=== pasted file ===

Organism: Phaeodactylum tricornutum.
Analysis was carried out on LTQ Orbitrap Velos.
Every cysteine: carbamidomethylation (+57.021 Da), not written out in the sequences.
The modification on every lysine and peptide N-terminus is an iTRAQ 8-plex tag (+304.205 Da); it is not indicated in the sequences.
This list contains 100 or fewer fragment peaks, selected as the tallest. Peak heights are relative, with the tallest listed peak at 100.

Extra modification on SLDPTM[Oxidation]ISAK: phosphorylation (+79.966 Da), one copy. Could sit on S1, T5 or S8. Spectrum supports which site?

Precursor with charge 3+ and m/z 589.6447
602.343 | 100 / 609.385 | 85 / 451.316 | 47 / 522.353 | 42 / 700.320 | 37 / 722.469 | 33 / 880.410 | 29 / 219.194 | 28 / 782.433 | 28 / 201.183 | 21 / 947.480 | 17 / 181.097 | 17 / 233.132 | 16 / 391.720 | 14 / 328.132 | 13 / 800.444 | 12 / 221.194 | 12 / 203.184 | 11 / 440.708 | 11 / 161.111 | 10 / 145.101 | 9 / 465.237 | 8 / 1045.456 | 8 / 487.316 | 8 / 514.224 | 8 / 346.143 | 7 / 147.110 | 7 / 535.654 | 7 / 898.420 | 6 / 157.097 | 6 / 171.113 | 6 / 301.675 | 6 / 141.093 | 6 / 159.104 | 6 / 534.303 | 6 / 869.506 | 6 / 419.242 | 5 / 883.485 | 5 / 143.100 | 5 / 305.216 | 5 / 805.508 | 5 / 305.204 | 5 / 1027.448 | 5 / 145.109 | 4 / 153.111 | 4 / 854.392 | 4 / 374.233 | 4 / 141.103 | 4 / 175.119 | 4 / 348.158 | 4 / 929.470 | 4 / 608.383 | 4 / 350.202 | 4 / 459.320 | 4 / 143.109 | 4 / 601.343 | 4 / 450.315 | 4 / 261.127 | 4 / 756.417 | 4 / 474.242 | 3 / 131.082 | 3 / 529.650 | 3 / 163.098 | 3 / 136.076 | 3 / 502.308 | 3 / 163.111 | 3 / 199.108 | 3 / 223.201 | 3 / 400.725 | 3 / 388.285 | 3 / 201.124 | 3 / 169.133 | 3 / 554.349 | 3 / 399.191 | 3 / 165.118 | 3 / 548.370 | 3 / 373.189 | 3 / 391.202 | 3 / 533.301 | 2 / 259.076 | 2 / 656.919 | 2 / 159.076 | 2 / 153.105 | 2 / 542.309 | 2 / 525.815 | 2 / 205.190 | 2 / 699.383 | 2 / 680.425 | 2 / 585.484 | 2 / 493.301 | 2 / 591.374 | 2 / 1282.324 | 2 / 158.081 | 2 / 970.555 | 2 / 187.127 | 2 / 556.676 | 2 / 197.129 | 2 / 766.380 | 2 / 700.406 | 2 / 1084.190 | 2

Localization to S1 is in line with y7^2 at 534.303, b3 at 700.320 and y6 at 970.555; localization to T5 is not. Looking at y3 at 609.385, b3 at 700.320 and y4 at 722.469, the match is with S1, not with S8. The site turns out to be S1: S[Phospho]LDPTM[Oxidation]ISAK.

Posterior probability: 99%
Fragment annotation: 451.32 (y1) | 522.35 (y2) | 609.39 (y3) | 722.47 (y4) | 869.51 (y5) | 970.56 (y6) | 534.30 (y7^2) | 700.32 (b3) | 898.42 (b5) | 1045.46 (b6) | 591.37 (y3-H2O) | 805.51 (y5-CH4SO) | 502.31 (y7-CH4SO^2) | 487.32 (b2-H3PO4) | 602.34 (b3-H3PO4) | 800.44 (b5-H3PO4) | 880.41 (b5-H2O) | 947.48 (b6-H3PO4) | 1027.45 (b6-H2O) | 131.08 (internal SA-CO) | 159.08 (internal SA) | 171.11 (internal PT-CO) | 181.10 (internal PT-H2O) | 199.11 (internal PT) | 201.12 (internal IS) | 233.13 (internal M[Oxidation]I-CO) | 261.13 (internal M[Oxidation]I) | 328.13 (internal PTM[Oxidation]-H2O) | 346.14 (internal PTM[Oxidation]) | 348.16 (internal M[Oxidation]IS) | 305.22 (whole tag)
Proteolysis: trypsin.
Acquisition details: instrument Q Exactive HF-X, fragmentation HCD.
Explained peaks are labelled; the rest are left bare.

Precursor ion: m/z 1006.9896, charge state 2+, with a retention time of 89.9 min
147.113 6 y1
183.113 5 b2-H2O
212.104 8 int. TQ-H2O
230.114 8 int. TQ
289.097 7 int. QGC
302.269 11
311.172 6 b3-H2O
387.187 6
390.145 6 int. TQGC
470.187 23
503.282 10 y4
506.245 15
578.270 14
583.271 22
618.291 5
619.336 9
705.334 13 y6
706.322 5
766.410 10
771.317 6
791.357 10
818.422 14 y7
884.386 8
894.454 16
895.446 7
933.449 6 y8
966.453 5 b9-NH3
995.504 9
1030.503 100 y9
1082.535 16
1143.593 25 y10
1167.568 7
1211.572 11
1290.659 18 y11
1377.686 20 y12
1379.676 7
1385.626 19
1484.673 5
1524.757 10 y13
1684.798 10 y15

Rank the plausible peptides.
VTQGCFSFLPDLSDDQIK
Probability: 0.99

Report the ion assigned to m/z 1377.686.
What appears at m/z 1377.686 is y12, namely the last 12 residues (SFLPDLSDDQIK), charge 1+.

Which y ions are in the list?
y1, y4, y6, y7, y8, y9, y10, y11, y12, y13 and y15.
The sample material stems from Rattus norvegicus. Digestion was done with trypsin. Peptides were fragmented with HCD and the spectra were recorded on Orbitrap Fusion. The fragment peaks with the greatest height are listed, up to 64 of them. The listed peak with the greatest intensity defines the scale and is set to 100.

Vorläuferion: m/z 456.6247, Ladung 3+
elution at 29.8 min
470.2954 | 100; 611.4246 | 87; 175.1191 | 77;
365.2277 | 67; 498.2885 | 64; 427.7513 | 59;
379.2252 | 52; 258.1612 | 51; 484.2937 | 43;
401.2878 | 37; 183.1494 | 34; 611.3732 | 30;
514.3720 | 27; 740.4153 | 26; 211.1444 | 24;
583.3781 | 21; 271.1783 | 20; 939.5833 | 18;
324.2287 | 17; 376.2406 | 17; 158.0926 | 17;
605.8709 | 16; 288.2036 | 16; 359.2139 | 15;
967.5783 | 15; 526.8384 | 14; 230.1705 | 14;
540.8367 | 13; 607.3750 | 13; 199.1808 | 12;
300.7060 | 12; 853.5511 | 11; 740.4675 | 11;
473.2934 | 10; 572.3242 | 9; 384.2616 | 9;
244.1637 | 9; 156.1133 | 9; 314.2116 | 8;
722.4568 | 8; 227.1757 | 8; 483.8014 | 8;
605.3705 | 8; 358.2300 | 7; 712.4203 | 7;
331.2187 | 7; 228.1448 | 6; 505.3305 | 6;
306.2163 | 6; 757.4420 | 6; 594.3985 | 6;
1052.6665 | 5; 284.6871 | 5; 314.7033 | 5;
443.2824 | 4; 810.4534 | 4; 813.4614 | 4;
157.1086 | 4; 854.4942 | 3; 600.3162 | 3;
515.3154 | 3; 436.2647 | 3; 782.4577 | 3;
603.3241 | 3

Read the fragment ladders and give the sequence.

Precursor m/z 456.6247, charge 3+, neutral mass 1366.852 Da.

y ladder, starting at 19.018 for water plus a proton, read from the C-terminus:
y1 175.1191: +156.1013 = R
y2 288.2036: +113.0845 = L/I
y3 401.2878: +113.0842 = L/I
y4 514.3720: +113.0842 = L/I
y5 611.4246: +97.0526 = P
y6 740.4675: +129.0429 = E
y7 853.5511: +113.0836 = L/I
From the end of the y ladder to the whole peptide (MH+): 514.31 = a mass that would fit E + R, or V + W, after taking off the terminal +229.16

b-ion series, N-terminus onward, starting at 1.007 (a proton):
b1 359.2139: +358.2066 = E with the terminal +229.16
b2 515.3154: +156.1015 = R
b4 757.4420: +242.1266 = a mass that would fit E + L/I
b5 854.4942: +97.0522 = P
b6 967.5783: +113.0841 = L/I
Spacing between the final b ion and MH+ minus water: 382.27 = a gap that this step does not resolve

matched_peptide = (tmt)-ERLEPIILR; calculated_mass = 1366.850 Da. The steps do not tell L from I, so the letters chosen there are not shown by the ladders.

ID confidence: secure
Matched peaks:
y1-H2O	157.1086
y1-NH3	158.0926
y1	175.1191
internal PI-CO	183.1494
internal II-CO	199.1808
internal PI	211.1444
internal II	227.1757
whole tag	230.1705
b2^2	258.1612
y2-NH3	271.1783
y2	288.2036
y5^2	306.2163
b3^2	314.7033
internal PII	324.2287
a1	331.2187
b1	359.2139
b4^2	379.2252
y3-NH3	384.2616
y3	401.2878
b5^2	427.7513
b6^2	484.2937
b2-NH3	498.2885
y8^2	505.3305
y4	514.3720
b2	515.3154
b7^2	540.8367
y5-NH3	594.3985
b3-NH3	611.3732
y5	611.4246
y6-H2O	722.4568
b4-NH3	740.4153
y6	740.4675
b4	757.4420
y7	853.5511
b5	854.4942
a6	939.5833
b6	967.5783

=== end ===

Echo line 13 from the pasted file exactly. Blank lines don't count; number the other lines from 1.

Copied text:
Acquisition details: instrument Q Exactive HF-X, fragmentation HCD.